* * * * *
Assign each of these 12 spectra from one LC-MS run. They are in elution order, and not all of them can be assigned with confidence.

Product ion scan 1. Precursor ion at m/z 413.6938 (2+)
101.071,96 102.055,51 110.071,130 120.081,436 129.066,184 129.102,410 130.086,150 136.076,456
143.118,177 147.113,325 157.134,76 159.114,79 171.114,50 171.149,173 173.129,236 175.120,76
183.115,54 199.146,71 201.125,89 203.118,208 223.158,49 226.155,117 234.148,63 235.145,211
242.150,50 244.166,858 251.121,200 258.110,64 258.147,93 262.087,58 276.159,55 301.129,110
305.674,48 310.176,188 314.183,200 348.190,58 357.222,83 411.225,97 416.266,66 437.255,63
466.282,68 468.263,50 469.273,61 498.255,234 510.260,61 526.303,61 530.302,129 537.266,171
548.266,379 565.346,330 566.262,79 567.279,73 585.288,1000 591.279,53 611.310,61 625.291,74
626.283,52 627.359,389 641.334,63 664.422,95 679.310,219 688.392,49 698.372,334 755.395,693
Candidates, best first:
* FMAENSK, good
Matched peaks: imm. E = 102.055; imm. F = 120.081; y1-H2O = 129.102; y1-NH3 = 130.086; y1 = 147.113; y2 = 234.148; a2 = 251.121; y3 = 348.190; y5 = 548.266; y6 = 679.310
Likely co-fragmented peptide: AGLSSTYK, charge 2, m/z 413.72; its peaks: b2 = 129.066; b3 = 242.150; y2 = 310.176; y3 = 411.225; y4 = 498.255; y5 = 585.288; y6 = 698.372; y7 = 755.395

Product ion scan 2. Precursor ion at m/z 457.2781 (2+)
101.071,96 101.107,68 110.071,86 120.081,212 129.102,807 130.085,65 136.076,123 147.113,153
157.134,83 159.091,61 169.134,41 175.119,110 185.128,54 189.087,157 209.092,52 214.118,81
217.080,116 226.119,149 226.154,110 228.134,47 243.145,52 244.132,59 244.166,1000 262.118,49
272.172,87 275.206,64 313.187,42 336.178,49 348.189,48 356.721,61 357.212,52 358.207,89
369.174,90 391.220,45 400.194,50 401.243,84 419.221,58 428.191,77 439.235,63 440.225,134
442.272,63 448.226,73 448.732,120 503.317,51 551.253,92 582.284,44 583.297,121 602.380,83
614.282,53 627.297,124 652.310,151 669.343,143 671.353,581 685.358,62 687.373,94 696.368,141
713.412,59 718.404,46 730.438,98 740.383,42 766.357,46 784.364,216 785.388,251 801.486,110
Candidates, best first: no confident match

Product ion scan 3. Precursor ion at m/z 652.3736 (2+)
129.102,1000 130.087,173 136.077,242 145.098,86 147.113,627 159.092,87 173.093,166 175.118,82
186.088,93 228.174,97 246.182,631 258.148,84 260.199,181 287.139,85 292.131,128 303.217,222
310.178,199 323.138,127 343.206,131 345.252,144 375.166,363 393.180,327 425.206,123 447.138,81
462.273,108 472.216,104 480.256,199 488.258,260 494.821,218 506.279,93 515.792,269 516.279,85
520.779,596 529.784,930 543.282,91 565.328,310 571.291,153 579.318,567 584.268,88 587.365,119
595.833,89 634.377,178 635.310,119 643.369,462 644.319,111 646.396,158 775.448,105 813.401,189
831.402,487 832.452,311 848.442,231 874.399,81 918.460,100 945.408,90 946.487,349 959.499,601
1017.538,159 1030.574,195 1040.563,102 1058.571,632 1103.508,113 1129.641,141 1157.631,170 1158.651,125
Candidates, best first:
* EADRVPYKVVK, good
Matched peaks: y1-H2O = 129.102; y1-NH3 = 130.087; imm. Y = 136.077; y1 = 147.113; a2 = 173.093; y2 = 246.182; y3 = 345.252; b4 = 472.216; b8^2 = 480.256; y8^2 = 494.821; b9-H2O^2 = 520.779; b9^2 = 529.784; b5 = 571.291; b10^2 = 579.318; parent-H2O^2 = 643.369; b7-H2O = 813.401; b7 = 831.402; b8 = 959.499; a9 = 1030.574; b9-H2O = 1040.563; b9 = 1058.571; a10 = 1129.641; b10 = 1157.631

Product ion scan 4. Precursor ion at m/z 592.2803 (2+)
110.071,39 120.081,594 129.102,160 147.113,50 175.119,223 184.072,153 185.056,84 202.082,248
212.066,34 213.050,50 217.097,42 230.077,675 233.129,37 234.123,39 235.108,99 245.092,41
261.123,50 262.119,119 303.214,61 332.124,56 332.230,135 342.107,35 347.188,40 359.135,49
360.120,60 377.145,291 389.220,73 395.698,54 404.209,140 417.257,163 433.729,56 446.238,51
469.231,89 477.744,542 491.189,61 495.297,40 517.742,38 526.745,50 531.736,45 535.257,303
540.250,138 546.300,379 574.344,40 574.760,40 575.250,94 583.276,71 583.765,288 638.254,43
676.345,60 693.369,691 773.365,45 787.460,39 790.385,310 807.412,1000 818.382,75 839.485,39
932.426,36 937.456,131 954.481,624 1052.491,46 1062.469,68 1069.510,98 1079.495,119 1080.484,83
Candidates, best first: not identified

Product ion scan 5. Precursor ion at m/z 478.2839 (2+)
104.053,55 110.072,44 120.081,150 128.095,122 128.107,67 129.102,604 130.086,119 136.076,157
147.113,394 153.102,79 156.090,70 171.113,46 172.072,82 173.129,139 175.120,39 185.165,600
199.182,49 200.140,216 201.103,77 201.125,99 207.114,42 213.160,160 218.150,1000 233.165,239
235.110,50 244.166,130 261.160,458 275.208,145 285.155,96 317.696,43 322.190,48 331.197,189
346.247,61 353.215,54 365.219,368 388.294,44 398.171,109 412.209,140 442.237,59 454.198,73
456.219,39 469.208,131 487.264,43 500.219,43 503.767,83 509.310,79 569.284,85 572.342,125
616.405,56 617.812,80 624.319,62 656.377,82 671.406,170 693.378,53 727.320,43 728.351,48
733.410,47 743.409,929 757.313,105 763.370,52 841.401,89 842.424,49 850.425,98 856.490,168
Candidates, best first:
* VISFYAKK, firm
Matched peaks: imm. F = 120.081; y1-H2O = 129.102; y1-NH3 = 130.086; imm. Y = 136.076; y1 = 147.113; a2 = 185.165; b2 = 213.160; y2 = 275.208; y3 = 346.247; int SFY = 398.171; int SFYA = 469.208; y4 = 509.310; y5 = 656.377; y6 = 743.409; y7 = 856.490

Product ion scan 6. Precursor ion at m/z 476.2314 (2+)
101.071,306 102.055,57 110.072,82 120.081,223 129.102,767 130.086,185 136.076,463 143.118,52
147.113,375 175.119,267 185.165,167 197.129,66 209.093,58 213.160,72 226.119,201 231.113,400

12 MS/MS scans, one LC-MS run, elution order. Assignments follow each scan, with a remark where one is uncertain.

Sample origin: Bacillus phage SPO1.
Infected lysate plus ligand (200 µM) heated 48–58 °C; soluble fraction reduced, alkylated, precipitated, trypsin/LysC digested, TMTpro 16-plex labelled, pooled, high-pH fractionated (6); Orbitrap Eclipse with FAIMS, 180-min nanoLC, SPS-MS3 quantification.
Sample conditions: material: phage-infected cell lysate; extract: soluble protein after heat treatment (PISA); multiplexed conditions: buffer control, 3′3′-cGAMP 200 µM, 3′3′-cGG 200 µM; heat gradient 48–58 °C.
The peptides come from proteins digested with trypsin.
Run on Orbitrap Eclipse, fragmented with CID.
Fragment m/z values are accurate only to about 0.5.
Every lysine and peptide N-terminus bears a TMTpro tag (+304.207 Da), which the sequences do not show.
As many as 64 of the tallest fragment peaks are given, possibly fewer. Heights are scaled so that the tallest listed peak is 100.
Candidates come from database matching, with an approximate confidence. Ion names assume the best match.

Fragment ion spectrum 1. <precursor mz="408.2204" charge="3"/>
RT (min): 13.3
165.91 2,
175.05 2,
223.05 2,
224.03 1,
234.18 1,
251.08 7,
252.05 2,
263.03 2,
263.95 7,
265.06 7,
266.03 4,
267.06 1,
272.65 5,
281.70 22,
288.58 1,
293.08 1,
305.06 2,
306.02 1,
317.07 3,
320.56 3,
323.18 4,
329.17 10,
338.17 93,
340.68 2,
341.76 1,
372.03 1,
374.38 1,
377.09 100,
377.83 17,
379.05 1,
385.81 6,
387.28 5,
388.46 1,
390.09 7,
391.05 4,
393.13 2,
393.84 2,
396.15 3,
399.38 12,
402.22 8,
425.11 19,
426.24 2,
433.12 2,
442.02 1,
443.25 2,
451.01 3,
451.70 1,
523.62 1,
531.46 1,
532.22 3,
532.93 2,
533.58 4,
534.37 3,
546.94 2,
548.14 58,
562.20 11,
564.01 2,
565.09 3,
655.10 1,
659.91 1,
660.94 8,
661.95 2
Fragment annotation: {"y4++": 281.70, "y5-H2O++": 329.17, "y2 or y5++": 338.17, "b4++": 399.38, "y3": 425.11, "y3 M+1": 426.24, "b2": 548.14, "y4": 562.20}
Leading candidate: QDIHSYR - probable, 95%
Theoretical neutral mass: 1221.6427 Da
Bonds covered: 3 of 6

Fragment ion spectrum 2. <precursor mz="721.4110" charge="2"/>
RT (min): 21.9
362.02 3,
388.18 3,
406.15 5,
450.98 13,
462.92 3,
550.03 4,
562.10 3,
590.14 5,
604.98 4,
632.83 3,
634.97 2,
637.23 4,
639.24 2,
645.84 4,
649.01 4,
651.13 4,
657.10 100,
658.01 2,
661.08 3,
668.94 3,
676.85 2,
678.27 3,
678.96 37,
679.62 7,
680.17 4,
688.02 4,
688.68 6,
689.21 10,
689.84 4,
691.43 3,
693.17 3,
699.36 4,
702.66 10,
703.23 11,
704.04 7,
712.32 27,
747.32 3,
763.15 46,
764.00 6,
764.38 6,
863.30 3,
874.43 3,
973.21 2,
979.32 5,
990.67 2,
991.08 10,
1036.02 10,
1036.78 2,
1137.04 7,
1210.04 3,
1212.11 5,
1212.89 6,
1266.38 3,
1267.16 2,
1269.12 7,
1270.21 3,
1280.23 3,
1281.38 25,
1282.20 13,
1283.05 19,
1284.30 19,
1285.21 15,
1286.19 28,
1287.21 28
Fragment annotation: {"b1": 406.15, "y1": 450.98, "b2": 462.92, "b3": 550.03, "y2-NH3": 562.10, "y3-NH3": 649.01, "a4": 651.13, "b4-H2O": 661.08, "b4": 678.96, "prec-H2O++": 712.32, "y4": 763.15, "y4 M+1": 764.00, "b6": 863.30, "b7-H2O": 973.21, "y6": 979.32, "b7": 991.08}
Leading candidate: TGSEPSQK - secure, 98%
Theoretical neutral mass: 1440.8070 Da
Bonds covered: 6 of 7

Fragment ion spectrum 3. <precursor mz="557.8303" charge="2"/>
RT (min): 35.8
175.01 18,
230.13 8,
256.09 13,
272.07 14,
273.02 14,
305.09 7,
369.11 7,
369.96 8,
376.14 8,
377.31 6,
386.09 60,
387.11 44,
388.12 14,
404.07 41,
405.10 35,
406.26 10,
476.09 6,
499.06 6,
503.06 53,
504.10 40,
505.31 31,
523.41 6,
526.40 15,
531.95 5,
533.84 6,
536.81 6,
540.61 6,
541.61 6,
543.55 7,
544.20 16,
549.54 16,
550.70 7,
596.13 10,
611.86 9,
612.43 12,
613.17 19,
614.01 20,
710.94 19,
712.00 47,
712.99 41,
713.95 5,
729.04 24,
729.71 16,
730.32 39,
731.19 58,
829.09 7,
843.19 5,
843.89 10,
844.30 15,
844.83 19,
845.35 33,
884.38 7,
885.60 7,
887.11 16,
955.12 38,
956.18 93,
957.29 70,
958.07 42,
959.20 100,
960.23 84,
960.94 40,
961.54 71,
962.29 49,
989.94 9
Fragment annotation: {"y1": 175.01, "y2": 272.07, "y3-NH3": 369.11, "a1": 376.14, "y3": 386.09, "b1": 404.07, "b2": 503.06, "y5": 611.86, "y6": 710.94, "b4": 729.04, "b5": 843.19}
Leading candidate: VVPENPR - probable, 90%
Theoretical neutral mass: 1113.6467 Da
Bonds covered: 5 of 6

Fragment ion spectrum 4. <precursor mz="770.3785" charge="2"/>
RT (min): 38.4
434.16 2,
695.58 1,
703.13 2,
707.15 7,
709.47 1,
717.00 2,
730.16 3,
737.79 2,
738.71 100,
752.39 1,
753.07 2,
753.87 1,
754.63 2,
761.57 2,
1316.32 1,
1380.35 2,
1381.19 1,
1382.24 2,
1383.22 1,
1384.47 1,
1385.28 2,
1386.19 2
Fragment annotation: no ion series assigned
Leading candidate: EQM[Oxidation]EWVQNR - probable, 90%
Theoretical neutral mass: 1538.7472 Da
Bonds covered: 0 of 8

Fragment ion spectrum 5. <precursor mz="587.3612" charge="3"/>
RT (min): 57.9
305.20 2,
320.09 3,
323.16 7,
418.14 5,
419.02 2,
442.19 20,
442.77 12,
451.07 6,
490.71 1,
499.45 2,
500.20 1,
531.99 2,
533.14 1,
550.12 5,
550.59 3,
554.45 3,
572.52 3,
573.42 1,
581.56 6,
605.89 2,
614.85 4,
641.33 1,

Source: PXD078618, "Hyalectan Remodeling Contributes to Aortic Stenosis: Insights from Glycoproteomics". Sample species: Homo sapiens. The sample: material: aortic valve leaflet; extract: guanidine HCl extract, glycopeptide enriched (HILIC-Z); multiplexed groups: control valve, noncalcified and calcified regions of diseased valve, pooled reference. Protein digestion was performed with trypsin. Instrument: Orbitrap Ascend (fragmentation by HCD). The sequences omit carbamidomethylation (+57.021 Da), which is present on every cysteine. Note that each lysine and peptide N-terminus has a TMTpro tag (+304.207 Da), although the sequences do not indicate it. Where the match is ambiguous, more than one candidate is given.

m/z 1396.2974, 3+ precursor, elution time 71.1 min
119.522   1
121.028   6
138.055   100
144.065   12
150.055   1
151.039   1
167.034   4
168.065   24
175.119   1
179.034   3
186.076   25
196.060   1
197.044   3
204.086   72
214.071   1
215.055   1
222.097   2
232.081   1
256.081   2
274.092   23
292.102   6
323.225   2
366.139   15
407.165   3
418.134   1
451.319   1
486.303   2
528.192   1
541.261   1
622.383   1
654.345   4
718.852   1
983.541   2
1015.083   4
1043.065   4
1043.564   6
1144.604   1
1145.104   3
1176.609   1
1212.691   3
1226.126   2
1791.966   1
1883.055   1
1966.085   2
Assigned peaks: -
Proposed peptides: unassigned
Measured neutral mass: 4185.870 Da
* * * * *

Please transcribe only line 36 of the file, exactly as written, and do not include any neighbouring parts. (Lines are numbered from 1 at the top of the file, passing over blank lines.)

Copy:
Matched peaks: y1-H2O = 129.102; y1-NH3 = 130.087; imm. Y = 136.077; y1 = 147.113; a2 = 173.093; y2 = 246.182; y3 = 345.252; b4 = 472.216; b8^2 = 480.256; y8^2 = 494.821; b9-H2O^2 = 520.779; b9^2 = 529.784; b5 = 571.291; b10^2 = 579.318; parent-H2O^2 = 643.369; b7-H2O = 813.401; b7 = 831.402; b8 = 959.499; a9 = 1030.574; b9-H2O = 1040.563; b9 = 1058.571; a10 = 1129.641; b10 = 1157.631